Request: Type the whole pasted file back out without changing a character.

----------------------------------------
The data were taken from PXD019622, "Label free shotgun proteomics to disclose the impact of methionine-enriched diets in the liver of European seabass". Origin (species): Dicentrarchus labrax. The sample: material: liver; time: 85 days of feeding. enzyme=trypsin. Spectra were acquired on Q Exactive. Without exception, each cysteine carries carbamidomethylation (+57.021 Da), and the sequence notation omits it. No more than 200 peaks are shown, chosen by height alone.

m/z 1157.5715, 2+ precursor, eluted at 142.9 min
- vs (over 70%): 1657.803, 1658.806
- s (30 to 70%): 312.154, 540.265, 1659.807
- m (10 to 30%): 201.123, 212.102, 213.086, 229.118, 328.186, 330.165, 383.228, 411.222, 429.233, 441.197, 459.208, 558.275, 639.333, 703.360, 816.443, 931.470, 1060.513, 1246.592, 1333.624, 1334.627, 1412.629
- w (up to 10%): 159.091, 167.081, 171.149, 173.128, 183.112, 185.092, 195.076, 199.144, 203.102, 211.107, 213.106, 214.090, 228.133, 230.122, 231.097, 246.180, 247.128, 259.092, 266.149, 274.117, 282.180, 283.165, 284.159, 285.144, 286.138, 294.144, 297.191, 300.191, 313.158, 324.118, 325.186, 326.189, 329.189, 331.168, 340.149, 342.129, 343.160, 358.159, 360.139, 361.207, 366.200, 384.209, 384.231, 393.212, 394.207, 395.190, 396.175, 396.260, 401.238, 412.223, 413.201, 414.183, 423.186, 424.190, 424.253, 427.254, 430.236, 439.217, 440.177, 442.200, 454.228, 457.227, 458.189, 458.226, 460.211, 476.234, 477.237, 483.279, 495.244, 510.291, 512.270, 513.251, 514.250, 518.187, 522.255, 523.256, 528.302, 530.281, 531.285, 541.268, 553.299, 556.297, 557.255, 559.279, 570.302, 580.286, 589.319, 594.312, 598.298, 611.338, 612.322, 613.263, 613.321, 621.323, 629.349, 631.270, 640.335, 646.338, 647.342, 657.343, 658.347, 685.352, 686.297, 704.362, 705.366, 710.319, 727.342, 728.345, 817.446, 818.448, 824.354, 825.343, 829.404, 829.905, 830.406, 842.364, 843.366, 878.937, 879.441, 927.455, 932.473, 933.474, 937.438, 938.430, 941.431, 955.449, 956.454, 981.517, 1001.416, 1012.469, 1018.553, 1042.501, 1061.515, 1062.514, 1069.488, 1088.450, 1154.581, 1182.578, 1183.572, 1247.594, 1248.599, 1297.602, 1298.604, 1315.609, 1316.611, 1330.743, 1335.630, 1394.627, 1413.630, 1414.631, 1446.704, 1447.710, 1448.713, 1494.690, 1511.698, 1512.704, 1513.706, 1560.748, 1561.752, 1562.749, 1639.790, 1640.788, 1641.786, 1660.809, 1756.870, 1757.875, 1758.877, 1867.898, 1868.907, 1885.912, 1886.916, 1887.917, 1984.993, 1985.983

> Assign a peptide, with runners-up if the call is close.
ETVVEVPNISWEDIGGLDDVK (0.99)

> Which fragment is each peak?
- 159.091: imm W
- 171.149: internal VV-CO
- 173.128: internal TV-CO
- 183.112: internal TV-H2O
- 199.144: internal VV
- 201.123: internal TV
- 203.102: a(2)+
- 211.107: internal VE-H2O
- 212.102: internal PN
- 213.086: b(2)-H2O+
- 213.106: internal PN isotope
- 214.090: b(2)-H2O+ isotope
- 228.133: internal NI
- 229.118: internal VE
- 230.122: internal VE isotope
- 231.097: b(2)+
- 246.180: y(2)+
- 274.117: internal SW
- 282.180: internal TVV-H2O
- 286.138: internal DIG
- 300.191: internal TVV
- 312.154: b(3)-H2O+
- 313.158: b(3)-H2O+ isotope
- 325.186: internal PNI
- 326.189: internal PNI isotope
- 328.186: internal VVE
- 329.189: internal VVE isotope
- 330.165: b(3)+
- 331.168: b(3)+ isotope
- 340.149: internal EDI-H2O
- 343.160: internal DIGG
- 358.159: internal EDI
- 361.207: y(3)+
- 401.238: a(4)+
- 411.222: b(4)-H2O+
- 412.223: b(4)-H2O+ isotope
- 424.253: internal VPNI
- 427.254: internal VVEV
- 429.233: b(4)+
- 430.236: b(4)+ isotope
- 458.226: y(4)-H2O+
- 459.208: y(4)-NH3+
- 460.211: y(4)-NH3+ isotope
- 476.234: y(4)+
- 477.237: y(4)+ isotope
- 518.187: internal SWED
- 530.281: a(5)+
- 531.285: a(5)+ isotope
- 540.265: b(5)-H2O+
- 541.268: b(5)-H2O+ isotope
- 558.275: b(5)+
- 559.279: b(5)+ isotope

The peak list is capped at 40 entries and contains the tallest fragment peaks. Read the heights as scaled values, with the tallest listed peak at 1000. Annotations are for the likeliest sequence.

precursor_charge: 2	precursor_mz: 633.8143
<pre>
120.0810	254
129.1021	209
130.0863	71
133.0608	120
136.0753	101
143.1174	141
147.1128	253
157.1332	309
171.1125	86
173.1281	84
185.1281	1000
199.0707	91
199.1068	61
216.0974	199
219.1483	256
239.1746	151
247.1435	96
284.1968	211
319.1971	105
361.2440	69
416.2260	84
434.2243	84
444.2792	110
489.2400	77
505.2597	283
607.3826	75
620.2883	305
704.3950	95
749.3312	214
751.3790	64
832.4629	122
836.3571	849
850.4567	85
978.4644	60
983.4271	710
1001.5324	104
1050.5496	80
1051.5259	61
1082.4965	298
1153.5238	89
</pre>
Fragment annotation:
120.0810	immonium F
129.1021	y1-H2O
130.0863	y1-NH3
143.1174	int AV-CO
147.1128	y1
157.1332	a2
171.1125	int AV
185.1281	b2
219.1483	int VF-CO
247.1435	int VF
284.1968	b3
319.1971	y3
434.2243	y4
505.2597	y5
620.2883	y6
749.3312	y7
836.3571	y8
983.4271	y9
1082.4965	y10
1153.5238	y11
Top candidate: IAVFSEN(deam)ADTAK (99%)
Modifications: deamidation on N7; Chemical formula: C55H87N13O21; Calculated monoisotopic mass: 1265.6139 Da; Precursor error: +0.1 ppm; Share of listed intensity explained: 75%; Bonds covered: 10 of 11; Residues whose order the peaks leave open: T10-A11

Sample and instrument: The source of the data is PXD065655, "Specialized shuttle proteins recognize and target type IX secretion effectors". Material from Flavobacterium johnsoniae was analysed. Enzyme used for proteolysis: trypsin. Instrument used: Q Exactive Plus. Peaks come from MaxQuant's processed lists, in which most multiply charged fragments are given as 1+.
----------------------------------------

The data were taken from PXD019622, "Label free shotgun proteomics to disclose the impact of methionine-enriched diets in the liver of European seabass". Origin (species): Dicentrarchus labrax. The sample: material: liver; time: 85 days of feeding. enzyme=trypsin. Spectra were acquired on Q Exactive. Without exception, each cysteine carries carbamidomethylation (+57.021 Da), and the sequence notation omits it. No more than 200 peaks are shown, chosen by height alone.

m/z 1157.5715, 2+ precursor, eluted at 142.9 min
- vs (over 70%): 1657.803, 1658.806
- s (30 to 70%): 312.154, 540.265, 1659.807
- m (10 to 30%): 201.123, 212.102, 213.086, 229.118, 328.186, 330.165, 383.228, 411.222, 429.233, 441.197, 459.208, 558.275, 639.333, 703.360, 816.443, 931.470, 1060.513, 1246.592, 1333.624, 1334.627, 1412.629
- w (up to 10%): 159.091, 167.081, 171.149, 173.128, 183.112, 185.092, 195.076, 199.144, 203.102, 211.107, 213.106, 214.090, 228.133, 230.122, 231.097, 246.180, 247.128, 259.092, 266.149, 274.117, 282.180, 283.165, 284.159, 285.144, 286.138, 294.144, 297.191, 300.191, 313.158, 324.118, 325.186, 326.189, 329.189, 331.168, 340.149, 342.129, 343.160, 358.159, 360.139, 361.207, 366.200, 384.209, 384.231, 393.212, 394.207, 395.190, 396.175, 396.260, 401.238, 412.223, 413.201, 414.183, 423.186, 424.190, 424.253, 427.254, 430.236, 439.217, 440.177, 442.200, 454.228, 457.227, 458.189, 458.226, 460.211, 476.234, 477.237, 483.279, 495.244, 510.291, 512.270, 513.251, 514.250, 518.187, 522.255, 523.256, 528.302, 530.281, 531.285, 541.268, 553.299, 556.297, 557.255, 559.279, 570.302, 580.286, 589.319, 594.312, 598.298, 611.338, 612.322, 613.263, 613.321, 621.323, 629.349, 631.270, 640.335, 646.338, 647.342, 657.343, 658.347, 685.352, 686.297, 704.362, 705.366, 710.319, 727.342, 728.345, 817.446, 818.448, 824.354, 825.343, 829.404, 829.905, 830.406, 842.364, 843.366, 878.937, 879.441, 927.455, 932.473, 933.474, 937.438, 938.430, 941.431, 955.449, 956.454, 981.517, 1001.416, 1012.469, 1018.553, 1042.501, 1061.515, 1062.514, 1069.488, 1088.450, 1154.581, 1182.578, 1183.572, 1247.594, 1248.599, 1297.602, 1298.604, 1315.609, 1316.611, 1330.743, 1335.630, 1394.627, 1413.630, 1414.631, 1446.704, 1447.710, 1448.713, 1494.690, 1511.698, 1512.704, 1513.706, 1560.748, 1561.752, 1562.749, 1639.790, 1640.788, 1641.786, 1660.809, 1756.870, 1757.875, 1758.877, 1867.898, 1868.907, 1885.912, 1886.916, 1887.917, 1984.993, 1985.983

> Assign a peptide, with runners-up if the call is close.
ETVVEVPNISWEDIGGLDDVK (0.99)

> Which fragment is each peak?
- 159.091: imm W
- 171.149: internal VV-CO
- 173.128: internal TV-CO
- 183.112: internal TV-H2O
- 199.144: internal VV
- 201.123: internal TV
- 203.102: a(2)+
- 211.107: internal VE-H2O
- 212.102: internal PN
- 213.086: b(2)-H2O+
- 213.106: internal PN isotope
- 214.090: b(2)-H2O+ isotope
- 228.133: internal NI
- 229.118: internal VE
- 230.122: internal VE isotope
- 231.097: b(2)+
- 246.180: y(2)+
- 274.117: internal SW
- 282.180: internal TVV-H2O
- 286.138: internal DIG
- 300.191: internal TVV
- 312.154: b(3)-H2O+
- 313.158: b(3)-H2O+ isotope
- 325.186: internal PNI
- 326.189: internal PNI isotope
- 328.186: internal VVE
- 329.189: internal VVE isotope
- 330.165: b(3)+
- 331.168: b(3)+ isotope
- 340.149: internal EDI-H2O
- 343.160: internal DIGG
- 358.159: internal EDI
- 361.207: y(3)+
- 401.238: a(4)+
- 411.222: b(4)-H2O+
- 412.223: b(4)-H2O+ isotope
- 424.253: internal VPNI
- 427.254: internal VVEV
- 429.233: b(4)+
- 430.236: b(4)+ isotope
- 458.226: y(4)-H2O+
- 459.208: y(4)-NH3+
- 460.211: y(4)-NH3+ isotope
- 476.234: y(4)+
- 477.237: y(4)+ isotope
- 518.187: internal SWED
- 530.281: a(5)+
- 531.285: a(5)+ isotope
- 540.265: b(5)-H2O+
- 541.268: b(5)-H2O+ isotope
- 558.275: b(5)+
- 559.279: b(5)+ isotope

The peak list is capped at 40 entries and contains the tallest fragment peaks. Read the heights as scaled values, with the tallest listed peak at 1000. Annotations are for the likeliest sequence.

precursor_charge: 2	precursor_mz: 633.8143
<pre>
120.0810	254
129.1021	209
130.0863	71
133.0608	120
136.0753	101
143.1174	141
147.1128	253
157.1332	309
171.1125	86
173.1281	84
185.1281	1000
199.0707	91
199.1068	61
216.0974	199
219.1483	256
239.1746	151
247.1435	96
284.1968	211
319.1971	105
361.2440	69
416.2260	84
434.2243	84
444.2792	110
489.2400	77
505.2597	283
607.3826	75
620.2883	305
704.3950	95
749.3312	214
751.3790	64
832.4629	122
836.3571	849
850.4567	85
978.4644	60
983.4271	710
1001.5324	104
1050.5496	80
1051.5259	61
1082.4965	298
1153.5238	89
</pre>
Fragment annotation:
120.0810	immonium F
129.1021	y1-H2O
130.0863	y1-NH3
143.1174	int AV-CO
147.1128	y1
157.1332	a2
171.1125	int AV
185.1281	b2
219.1483	int VF-CO
247.1435	int VF
284.1968	b3
319.1971	y3
434.2243	y4
505.2597	y5
620.2883	y6
749.3312	y7
836.3571	y8
983.4271	y9
1082.4965	y10
1153.5238	y11
Top candidate: IAVFSEN(deam)ADTAK (99%)
Modifications: deamidation on N7; Chemical formula: C55H87N13O21; Calculated monoisotopic mass: 1265.6139 Da; Precursor error: +0.1 ppm; Share of listed intensity explained: 75%; Bonds covered: 10 of 11; Residues whose order the peaks leave open: T10-A11

Sample and instrument: The source of the data is PXD065655, "Specialized shuttle proteins recognize and target type IX secretion effectors". Material from Flavobacterium johnsoniae was analysed. Enzyme used for proteolysis: trypsin. Instrument used: Q Exactive Plus. Peaks come from MaxQuant's processed lists, in which most multiply charged fragments are given as 1+.